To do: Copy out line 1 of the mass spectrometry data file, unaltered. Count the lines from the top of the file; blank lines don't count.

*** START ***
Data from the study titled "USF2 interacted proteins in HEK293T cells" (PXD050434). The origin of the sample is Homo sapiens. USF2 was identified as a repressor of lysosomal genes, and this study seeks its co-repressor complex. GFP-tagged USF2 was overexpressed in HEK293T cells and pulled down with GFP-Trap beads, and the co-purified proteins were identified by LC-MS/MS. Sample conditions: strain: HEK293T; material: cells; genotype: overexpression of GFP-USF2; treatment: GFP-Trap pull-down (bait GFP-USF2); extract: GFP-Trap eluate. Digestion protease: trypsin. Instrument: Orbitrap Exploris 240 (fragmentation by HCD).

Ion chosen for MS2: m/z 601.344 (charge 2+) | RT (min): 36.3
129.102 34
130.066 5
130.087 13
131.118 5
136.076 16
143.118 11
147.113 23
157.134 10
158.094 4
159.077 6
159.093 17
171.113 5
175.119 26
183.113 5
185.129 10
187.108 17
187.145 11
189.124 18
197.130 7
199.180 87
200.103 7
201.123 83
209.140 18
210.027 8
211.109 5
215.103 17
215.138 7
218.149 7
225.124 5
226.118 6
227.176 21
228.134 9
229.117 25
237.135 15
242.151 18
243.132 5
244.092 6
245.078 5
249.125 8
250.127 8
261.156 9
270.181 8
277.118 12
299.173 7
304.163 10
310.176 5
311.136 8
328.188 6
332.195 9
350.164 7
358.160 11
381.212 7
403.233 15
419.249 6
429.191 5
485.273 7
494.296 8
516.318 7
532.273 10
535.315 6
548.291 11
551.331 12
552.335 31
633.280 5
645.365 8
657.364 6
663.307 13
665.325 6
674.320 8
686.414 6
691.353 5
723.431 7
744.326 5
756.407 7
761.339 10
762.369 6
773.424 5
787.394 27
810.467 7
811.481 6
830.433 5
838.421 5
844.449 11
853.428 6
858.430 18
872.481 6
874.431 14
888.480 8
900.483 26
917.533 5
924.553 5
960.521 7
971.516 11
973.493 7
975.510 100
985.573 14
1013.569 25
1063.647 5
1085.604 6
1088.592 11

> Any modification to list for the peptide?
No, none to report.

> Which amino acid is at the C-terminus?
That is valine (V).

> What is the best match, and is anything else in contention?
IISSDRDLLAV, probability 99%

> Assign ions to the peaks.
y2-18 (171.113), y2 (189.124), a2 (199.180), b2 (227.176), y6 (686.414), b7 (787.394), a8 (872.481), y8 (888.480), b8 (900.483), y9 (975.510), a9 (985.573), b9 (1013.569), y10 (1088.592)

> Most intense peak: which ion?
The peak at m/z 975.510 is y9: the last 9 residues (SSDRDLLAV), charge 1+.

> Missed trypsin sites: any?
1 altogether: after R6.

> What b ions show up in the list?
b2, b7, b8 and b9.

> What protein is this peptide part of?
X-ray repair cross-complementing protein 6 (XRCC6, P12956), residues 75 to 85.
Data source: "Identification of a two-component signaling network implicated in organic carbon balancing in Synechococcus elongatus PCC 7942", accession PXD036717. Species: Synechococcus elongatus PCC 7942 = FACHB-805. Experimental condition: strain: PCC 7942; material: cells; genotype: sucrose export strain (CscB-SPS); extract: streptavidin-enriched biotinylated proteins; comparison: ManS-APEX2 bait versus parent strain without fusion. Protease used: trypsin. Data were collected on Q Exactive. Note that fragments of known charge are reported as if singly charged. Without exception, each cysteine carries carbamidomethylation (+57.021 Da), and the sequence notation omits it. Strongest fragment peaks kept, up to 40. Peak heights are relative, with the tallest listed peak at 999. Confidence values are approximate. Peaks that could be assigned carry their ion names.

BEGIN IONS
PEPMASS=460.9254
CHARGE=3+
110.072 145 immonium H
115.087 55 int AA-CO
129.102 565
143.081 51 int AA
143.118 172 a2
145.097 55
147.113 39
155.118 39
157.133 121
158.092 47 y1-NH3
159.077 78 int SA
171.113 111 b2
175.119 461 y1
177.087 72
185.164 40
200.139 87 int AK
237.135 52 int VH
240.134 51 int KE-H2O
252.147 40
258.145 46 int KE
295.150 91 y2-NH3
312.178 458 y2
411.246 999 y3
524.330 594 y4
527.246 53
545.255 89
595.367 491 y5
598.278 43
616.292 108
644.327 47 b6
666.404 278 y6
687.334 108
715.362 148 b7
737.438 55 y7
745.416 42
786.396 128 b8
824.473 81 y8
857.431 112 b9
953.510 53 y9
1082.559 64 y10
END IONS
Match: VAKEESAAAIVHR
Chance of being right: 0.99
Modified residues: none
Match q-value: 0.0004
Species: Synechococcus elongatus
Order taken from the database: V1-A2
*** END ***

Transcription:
Data from the study titled "USF2 interacted proteins in HEK293T cells" (PXD050434). The origin of the sample is Homo sapiens. USF2 was identified as a repressor of lysosomal genes, and this study seeks its co-repressor complex. GFP-tagged USF2 was overexpressed in HEK293T cells and pulled down with GFP-Trap beads, and the co-purified proteins were identified by LC-MS/MS. Sample conditions: strain: HEK293T; material: cells; genotype: overexpression of GFP-USF2; treatment: GFP-Trap pull-down (bait GFP-USF2); extract: GFP-Trap eluate. Digestion protease: trypsin. Instrument: Orbitrap Exploris 240 (fragmentation by HCD).